In 2021, the annual energy consumption across the airport site reached 58.9 GW – up 9% due to operation recovery from the COVID-19 pandemic - while associated CO2 emissions amounted to 34,183.8 tCO2.
In tandem, the annual energy consumption of third parties located on airport premises (such as tenants and concessionaires) that Airport International Group supplies with electricity reached 26.14 GW (up 13% from 2020), comprising nearly 44% of the total energy consumed. Meanwhile, the energy directly consumed by Airport International Group in 2021 settled at 32.8 GW and associated CO2 emissions were 19,017.06 tCO2 for the same period.
In 2015, Airport International Group conducted an Energy Audit to determine opportunities to reduce its energy consumption. Accordingly, several cost-effective and energy-efficient improvements were identified, requiring various no-cost, low-cost, medium-cost and high-cost measures. Over the past four years, most of the recommendations concluded in the 2015 Energy Audit were implemented, namely:
- Optimizing schedules of heating, ventilation and air conditioning (HVAC) systems serving intermittently-occupied buildings, such as the Operations Building and corporate offices.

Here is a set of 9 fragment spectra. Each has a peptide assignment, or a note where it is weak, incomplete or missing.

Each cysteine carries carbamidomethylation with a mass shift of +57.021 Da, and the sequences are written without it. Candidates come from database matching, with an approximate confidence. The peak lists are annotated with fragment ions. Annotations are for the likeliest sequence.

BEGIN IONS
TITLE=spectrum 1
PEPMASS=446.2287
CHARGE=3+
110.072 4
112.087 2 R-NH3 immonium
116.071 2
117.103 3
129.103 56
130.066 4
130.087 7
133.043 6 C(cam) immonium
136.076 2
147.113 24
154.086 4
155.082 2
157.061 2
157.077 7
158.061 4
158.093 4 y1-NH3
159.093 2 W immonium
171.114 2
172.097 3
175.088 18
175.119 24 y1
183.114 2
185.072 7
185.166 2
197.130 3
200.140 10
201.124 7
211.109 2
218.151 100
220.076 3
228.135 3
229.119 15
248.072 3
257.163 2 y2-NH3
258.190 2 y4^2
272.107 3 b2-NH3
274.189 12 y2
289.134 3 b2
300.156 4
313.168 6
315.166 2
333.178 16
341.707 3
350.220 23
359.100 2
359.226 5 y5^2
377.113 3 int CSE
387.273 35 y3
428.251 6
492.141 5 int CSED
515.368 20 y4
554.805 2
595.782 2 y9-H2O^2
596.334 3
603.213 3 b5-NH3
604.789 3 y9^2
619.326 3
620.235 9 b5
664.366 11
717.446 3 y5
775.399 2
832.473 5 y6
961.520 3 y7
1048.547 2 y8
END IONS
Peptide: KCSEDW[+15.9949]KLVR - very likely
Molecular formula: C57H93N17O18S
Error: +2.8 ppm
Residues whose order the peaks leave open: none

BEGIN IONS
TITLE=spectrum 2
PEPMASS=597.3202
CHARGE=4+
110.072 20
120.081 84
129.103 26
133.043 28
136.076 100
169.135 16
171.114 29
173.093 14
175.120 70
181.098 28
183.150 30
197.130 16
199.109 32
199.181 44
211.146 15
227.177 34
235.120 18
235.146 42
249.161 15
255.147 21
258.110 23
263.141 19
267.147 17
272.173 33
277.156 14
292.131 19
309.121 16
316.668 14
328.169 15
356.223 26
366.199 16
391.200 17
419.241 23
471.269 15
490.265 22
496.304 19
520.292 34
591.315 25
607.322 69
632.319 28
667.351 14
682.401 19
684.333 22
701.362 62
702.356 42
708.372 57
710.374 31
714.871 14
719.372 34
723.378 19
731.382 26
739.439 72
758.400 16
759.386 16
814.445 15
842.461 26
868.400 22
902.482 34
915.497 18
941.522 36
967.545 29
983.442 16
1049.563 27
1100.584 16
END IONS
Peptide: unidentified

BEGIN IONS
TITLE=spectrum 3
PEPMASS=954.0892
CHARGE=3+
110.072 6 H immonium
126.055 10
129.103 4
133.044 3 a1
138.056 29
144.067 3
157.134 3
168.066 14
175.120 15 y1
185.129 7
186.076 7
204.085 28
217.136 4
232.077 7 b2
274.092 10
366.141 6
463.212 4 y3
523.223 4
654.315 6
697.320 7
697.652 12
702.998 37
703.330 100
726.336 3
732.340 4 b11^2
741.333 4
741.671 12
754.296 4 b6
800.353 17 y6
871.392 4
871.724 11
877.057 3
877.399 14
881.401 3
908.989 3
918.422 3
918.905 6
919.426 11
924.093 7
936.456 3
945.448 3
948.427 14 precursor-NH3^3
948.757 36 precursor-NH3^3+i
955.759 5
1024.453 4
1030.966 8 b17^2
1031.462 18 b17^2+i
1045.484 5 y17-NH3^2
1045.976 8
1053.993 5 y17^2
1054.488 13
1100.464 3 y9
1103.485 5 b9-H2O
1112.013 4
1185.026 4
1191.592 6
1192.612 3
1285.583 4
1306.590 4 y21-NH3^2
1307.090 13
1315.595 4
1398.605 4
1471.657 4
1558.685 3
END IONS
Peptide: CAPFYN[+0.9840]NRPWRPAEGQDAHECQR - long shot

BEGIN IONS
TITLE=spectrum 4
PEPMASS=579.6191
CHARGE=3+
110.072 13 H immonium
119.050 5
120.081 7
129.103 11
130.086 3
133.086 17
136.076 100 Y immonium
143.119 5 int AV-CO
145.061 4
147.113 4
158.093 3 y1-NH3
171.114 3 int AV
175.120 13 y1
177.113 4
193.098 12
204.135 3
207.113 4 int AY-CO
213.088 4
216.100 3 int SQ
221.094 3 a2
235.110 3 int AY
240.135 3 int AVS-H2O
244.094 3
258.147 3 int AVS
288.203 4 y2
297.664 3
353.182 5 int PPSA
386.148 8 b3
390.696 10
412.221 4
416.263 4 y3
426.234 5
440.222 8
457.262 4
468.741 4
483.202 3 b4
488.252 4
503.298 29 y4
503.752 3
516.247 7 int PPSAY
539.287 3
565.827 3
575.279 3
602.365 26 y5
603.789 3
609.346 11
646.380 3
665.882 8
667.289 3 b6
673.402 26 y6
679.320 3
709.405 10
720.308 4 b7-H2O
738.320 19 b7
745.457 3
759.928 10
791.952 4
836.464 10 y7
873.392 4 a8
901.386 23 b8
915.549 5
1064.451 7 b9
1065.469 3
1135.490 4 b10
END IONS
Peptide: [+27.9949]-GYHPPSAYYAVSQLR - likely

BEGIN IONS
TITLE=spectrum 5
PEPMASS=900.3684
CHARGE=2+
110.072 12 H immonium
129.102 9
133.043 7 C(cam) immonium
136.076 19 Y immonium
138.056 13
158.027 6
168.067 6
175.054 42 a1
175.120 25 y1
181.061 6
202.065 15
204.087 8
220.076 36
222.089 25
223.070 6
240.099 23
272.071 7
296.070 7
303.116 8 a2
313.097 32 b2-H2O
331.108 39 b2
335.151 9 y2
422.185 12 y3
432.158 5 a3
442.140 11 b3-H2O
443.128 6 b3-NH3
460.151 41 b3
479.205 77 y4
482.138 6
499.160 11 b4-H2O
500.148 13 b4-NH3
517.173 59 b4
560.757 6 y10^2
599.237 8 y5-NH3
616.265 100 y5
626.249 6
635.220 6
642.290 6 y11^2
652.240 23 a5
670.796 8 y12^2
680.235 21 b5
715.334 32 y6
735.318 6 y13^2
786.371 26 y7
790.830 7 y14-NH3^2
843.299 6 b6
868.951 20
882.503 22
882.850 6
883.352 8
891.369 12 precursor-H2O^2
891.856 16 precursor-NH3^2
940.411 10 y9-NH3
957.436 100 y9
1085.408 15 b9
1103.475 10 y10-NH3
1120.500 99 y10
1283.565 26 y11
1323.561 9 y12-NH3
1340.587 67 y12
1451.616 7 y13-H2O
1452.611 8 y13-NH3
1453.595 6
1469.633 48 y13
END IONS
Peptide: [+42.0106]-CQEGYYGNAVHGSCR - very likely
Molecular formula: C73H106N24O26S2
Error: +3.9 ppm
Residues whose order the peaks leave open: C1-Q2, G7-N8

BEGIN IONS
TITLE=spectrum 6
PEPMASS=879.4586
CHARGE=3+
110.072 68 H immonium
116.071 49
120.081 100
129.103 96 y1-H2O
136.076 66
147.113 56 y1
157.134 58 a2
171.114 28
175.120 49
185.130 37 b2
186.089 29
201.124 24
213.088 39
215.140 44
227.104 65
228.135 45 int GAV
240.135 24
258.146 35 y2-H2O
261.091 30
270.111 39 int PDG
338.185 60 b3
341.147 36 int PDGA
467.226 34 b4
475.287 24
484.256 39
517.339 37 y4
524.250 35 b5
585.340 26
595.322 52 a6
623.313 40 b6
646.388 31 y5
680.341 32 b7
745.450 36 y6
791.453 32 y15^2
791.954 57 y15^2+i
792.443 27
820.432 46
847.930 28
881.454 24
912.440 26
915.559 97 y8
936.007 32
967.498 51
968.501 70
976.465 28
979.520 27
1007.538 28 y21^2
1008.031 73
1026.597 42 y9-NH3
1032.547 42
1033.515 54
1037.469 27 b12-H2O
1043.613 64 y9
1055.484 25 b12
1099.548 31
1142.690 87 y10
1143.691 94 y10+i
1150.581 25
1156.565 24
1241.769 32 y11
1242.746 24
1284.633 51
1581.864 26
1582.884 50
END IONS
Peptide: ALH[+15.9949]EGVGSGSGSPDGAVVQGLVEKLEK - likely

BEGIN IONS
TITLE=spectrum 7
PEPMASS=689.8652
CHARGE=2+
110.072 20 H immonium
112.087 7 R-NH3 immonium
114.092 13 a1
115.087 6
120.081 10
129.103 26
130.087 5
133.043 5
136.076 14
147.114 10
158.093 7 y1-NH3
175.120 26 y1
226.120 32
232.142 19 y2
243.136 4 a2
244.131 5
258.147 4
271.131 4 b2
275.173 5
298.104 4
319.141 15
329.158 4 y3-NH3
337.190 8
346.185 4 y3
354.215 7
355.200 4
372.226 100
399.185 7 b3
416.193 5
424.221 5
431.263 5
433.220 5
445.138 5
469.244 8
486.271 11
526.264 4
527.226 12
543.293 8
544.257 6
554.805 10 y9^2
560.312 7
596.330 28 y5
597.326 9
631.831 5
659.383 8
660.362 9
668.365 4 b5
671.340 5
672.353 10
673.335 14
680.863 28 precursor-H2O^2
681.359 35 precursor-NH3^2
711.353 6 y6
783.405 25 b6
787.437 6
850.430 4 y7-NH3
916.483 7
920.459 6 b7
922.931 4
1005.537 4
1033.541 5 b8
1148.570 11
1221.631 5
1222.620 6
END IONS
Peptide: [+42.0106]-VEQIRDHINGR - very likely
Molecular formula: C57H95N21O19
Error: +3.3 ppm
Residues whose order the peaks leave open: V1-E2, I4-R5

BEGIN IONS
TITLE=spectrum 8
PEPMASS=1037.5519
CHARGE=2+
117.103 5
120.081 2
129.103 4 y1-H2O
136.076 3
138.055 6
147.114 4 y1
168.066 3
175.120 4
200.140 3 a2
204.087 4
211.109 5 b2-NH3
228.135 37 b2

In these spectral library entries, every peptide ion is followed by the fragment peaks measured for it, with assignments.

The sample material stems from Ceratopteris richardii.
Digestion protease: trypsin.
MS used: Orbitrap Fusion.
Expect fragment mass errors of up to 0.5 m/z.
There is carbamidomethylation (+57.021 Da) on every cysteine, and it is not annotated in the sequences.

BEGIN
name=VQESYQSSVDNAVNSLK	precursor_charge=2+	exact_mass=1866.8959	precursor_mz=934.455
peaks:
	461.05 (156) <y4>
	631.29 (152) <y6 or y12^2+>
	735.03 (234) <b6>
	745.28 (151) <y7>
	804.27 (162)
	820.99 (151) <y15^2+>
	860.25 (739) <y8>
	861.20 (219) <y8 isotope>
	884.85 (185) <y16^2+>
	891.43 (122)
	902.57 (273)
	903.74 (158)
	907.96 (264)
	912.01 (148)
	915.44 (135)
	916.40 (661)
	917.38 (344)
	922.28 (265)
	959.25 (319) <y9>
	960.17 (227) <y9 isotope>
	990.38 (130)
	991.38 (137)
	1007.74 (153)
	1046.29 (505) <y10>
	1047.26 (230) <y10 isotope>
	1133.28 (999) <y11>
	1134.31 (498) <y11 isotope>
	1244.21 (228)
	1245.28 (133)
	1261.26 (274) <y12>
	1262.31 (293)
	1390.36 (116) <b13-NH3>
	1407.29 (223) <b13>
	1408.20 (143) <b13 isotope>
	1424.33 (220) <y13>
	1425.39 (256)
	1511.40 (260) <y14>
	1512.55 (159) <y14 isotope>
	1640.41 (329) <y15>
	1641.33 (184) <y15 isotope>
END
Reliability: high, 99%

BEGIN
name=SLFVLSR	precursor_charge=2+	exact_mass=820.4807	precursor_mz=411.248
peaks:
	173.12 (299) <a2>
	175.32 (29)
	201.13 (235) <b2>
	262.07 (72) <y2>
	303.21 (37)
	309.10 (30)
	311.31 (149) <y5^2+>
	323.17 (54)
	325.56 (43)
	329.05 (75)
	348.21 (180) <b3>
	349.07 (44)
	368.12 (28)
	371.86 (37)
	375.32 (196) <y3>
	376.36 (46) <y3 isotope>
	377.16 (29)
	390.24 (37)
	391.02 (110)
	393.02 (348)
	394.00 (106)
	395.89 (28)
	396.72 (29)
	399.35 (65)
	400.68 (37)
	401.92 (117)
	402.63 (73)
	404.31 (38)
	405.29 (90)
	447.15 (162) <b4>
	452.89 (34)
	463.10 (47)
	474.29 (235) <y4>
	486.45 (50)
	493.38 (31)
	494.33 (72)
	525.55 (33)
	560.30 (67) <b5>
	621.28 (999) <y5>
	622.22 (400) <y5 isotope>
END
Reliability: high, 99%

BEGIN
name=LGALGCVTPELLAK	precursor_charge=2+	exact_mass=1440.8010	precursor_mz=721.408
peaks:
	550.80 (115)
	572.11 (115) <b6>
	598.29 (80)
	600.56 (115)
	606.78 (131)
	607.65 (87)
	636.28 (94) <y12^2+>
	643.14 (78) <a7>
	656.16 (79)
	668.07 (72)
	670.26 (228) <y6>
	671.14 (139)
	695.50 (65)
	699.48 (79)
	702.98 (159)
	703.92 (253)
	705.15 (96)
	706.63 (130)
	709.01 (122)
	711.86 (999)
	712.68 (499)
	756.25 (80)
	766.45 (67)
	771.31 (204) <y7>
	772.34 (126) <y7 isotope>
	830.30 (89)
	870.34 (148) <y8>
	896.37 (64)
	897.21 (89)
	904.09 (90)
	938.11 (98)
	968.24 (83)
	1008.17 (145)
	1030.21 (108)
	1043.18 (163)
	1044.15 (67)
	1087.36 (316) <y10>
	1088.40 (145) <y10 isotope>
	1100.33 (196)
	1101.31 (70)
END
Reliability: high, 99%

- Lowering heating set points.
- Installing lighting controls in selected applications to reduce light levels when natural light is sufficient or to switch off or dim lights when areas are unoccupied.
- Installing variable speed drives (VSD) and controls in selected applications, including air handling units (AHU), fan motors and pumps.
- Replacing lighting with LED equivalents in selected applications.
- Decentralizing the Central Utilities Plant, which requires refurbishment and whose load was drastically reduced since the QAIA Old Terminal was demolished.
The quantified energy efficiency measures outlined above reduced both energy consumption and costs. The capital required to achieve these savings was over JOD 1.9 million, with a simple payback period of 1.74 years across all measures. Based on Airport International Group's energy-saving measures between 2014 and 2017, QAIA won the Silver award in the ACI Asia-Pacific Green Airports Recognition 2017, which was held under the theme 'Energy Management' - coming in third place in the category of airports serving less than 25 million passengers per year.